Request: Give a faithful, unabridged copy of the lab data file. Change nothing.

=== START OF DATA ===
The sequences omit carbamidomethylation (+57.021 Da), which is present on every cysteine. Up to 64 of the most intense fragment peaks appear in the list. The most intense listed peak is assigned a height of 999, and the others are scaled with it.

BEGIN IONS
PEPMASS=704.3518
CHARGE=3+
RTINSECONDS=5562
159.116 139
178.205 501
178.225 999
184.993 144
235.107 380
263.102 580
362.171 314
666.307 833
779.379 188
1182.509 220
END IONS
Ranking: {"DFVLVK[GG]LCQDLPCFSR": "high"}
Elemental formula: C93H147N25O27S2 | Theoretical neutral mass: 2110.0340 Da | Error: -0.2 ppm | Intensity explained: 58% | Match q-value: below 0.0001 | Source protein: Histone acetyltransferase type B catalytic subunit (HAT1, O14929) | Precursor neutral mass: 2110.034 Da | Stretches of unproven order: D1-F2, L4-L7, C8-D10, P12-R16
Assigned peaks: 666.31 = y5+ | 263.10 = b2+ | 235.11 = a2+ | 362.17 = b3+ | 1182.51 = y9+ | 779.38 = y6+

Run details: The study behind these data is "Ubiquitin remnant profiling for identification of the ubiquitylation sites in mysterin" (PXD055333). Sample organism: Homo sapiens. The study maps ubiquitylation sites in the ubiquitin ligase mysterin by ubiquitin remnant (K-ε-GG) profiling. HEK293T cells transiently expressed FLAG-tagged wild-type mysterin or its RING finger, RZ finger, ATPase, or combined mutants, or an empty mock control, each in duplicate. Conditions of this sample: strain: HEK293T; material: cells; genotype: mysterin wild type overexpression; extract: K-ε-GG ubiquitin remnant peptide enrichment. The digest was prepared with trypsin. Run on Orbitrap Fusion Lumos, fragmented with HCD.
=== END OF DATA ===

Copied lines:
The sequences omit carbamidomethylation (+57.021 Da), which is present on every cysteine. Up to 64 of the most intense fragment peaks appear in the list. The most intense listed peak is assigned a height of 999, and the others are scaled with it.

BEGIN IONS
PEPMASS=704.3518
CHARGE=3+
RTINSECONDS=5562
159.116 139
178.205 501
178.225 999
184.993 144
235.107 380
263.102 580
362.171 314
666.307 833
779.379 188
1182.509 220
END IONS
Ranking: {"DFVLVK[GG]LCQDLPCFSR": "high"}
Elemental formula: C93H147N25O27S2 | Theoretical neutral mass: 2110.0340 Da | Error: -0.2 ppm | Intensity explained: 58% | Match q-value: below 0.0001 | Source protein: Histone acetyltransferase type B catalytic subunit (HAT1, O14929) | Precursor neutral mass: 2110.034 Da | Stretches of unproven order: D1-F2, L4-L7, C8-D10, P12-R16
Assigned peaks: 666.31 = y5+ | 263.10 = b2+ | 235.11 = a2+ | 362.17 = b3+ | 1182.51 = y9+ | 779.38 = y6+

Run details: The study behind these data is "Ubiquitin remnant profiling for identification of the ubiquitylation sites in mysterin" (PXD055333). Sample organism: Homo sapiens. The study maps ubiquitylation sites in the ubiquitin ligase mysterin by ubiquitin remnant (K-ε-GG) profiling. HEK293T cells transiently expressed FLAG-tagged wild-type mysterin or its RING finger, RZ finger, ATPase, or combined mutants, or an empty mock control, each in duplicate. Conditions of this sample: strain: HEK293T; material: cells; genotype: mysterin wild type overexpression; extract: K-ε-GG ubiquitin remnant peptide enrichment. The digest was prepared with trypsin. Run on Orbitrap Fusion Lumos, fragmented with HCD.